Gorilla Pulp formed in 2014 by founding members Maurice Flee and Choris, they then added a further two to their crew in Angioletto Mr Vernati and Giorgio ‘’Bulldozer’’ Pioli, and have wasted no time recording this their debut EP on the splendidly titled Dublin based Mother Fuzzer Records.
A four track EP, although really it only has three proper songs as it begins with a 30 second intro ‘King of the Jungle’, which intentionally or not, the birds and other background animal noises rather comically sound like they have inhaled helium. From this emerges ‘Mean Devil Blues’ with slide guitar, before it bursts in with classic up-tempo Motorhead and some Fast Eddie Clark or Phil Campbell style soloing. It slows down in the middle for maybe a tad too long before its back to the beginning type ending. They are quite firmly rooted in 1970’s attitude and the video to the said track introduces their hedonistic values by proudly featuring Italian porn stars Marina Mantero and Gada Da Vinci.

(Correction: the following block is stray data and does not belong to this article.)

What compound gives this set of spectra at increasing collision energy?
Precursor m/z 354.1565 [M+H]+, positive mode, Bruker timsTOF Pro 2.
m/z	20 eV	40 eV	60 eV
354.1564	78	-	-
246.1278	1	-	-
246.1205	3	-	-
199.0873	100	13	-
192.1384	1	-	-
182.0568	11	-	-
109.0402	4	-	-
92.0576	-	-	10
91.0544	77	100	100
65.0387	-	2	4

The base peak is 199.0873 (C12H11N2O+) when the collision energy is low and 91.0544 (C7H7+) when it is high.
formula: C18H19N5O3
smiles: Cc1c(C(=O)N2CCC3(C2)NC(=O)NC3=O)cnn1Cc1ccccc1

The weakest of the three tracks ‘White Mammoth’ begins promisingly with a rumbling bass line and a good catchy guitar riff. However, there are a few tempo changes along the way, which makes it all feel a bit disjointed and so never really holds your attention, even though there are some good rocking parts in the song.
The best of the tracks is saved to last, ‘Witchcraft’, with a heavy bluesy guitar riff grooves along aided by better song structure and arrangements. Halfway through it features some effective talk box and keyboard soloing to show signs of them spreading their creative wings. If they can build on this track then I will be interested to hear where they will be in another year from now.
All in all they create a blend of Stoner Rock, Pysch Blues, Hard Rock, heavily influenced by Motorhead, Red Fang, Orange Goblin, and of course, it goes without saying, Black Sabbath. There are signs on this EP, especially with the track ‘Witchcraft’, that this newly formed band have the potential to expand and develop their sound further and form more of their own identity. As it stands it feels they are still honing their craft, but none the less, it still has enjoyable moments.